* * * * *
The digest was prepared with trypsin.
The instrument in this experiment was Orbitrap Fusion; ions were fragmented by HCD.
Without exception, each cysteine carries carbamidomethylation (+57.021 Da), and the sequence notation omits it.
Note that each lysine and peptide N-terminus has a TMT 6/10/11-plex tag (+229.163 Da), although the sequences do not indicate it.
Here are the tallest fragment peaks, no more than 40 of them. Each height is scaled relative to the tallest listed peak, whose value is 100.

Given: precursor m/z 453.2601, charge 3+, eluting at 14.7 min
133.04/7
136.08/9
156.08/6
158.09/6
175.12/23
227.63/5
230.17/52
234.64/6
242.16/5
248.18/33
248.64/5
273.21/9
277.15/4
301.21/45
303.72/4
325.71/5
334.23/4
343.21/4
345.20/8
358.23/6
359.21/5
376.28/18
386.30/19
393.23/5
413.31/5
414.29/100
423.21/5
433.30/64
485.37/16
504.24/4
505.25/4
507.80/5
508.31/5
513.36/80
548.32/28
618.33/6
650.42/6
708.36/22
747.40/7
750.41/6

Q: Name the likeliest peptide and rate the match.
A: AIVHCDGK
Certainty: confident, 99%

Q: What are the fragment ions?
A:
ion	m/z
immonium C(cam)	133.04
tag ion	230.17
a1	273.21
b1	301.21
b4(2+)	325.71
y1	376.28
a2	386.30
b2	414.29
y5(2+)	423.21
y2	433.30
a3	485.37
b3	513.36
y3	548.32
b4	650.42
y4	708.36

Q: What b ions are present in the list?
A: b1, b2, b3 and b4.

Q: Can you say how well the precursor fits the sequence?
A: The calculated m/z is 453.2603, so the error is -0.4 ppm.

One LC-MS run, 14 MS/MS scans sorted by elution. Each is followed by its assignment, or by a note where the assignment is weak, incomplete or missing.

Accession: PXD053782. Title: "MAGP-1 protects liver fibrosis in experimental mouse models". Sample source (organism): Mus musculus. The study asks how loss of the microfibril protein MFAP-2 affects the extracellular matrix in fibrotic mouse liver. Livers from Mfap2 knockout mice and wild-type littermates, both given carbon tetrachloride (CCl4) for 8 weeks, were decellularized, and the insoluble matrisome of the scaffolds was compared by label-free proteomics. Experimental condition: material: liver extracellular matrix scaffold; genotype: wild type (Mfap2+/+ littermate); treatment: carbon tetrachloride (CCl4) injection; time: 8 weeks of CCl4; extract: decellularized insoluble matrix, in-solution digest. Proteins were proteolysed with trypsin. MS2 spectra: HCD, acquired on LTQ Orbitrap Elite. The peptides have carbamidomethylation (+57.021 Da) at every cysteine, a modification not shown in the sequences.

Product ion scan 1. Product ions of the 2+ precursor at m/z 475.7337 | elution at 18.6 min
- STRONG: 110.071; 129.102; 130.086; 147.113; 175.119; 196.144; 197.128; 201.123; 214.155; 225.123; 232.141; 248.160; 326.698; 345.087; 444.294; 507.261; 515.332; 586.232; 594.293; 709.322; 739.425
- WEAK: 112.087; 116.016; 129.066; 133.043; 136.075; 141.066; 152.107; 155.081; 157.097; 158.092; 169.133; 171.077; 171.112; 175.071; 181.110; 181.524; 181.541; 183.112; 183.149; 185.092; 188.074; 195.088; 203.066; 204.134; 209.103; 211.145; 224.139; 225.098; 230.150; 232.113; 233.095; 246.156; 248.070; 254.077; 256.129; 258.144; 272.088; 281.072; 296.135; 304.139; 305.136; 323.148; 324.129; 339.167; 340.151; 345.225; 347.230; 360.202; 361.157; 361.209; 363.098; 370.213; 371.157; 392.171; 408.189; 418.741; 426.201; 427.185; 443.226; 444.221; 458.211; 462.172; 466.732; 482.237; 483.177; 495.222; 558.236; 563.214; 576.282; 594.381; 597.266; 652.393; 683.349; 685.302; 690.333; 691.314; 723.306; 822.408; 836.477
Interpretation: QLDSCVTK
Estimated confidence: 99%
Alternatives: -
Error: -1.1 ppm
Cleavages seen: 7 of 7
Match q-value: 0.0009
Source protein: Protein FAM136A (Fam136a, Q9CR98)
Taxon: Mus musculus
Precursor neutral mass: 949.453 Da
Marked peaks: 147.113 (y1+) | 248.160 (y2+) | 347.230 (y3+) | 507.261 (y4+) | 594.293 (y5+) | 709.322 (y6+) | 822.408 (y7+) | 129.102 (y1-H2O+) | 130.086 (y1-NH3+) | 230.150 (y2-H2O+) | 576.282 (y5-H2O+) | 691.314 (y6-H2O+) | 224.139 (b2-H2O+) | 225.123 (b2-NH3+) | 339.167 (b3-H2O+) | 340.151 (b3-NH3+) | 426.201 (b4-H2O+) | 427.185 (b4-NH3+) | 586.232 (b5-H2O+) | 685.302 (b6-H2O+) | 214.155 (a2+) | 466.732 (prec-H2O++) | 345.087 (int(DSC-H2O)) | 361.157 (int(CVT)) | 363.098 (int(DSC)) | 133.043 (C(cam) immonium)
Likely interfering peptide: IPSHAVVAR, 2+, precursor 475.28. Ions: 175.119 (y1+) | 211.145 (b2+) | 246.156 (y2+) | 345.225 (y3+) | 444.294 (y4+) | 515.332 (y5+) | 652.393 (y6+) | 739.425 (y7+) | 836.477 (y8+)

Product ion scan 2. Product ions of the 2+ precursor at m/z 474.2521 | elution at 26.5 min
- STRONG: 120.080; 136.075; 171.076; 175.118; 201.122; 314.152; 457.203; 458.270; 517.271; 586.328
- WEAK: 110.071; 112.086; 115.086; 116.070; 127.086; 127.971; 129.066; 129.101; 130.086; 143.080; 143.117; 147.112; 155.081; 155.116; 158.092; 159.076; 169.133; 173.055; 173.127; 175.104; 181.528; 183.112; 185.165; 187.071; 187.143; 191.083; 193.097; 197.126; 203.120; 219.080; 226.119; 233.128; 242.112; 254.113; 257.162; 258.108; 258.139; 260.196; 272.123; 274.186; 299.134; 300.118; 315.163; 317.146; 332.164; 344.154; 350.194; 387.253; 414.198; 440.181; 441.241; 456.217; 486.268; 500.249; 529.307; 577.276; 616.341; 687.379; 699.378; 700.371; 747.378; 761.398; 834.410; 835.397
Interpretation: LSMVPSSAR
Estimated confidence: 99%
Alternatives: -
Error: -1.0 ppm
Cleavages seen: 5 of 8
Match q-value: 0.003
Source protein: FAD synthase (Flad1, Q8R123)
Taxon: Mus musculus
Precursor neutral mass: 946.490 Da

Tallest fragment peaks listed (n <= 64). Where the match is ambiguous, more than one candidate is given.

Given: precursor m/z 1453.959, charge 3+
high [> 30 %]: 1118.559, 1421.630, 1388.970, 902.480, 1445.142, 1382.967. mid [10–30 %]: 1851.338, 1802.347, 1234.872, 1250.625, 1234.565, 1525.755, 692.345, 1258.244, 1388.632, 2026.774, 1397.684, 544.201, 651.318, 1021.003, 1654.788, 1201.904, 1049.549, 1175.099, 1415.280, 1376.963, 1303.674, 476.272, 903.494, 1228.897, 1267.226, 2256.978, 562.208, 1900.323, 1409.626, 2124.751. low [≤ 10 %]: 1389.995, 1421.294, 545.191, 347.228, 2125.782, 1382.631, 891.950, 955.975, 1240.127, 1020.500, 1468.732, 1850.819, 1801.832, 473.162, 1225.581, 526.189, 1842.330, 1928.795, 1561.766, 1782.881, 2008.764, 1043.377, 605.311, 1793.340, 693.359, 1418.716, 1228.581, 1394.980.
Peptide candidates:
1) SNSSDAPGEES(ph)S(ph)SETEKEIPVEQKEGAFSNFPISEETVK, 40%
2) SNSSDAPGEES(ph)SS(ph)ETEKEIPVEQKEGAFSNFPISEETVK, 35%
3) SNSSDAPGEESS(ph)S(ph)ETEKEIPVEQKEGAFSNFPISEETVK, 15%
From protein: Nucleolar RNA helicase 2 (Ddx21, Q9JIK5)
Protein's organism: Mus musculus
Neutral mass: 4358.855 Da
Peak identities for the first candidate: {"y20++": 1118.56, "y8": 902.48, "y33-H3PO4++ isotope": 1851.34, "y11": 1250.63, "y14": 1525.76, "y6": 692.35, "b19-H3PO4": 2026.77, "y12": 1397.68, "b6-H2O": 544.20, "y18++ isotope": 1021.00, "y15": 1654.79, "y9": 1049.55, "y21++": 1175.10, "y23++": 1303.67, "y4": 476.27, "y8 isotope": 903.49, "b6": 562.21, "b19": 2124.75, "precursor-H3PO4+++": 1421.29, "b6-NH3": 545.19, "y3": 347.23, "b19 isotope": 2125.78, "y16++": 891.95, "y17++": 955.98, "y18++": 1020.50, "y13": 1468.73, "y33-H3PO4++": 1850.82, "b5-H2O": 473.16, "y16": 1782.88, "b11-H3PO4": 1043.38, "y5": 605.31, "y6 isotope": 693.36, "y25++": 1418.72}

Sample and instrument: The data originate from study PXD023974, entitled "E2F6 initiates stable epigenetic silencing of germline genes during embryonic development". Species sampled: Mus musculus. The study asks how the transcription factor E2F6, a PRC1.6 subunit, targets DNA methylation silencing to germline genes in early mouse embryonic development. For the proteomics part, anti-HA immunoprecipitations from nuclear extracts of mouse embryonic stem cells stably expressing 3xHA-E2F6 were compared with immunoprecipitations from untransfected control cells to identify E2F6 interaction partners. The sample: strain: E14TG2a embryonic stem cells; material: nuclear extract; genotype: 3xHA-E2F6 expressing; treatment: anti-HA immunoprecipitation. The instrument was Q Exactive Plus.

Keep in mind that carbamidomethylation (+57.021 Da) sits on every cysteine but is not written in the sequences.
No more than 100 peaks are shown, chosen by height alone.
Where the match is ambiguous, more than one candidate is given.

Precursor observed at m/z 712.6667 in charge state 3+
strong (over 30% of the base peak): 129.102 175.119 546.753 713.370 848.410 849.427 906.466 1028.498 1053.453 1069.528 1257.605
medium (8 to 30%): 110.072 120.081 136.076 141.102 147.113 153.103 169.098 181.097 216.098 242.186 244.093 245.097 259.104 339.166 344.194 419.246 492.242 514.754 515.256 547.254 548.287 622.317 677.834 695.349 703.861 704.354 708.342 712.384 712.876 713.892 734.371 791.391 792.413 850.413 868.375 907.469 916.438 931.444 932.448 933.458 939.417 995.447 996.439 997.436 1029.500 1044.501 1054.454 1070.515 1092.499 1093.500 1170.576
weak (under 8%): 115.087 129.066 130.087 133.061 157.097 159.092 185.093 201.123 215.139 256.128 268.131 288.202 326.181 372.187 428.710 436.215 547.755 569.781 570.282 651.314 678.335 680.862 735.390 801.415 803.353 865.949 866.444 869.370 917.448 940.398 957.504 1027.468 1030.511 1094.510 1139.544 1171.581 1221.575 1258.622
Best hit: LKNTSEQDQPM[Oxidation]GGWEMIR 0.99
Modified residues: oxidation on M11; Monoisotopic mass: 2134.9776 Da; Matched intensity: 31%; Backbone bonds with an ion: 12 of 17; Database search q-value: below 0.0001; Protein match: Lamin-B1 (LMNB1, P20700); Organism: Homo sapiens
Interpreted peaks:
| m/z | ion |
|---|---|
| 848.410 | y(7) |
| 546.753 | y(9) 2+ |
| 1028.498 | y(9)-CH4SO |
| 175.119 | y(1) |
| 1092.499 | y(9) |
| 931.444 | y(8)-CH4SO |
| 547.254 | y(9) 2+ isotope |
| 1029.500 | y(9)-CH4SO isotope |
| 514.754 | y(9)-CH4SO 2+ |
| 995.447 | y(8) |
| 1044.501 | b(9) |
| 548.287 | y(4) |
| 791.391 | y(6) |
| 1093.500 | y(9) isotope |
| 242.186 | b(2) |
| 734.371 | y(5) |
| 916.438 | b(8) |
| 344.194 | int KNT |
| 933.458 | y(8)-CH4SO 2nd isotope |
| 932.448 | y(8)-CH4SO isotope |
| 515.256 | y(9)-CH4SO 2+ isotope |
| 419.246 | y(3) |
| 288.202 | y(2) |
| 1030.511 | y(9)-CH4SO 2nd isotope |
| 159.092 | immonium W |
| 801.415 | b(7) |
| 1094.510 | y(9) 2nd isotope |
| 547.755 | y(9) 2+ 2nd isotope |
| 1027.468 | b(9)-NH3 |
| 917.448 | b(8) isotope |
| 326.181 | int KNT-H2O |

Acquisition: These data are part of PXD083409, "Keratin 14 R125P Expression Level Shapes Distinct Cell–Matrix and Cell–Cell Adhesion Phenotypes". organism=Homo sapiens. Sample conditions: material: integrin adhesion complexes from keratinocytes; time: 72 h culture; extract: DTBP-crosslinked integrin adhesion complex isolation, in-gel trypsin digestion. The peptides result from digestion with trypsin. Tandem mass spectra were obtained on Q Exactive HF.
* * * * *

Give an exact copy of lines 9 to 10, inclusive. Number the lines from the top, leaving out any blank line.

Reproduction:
156.08/6
158.09/6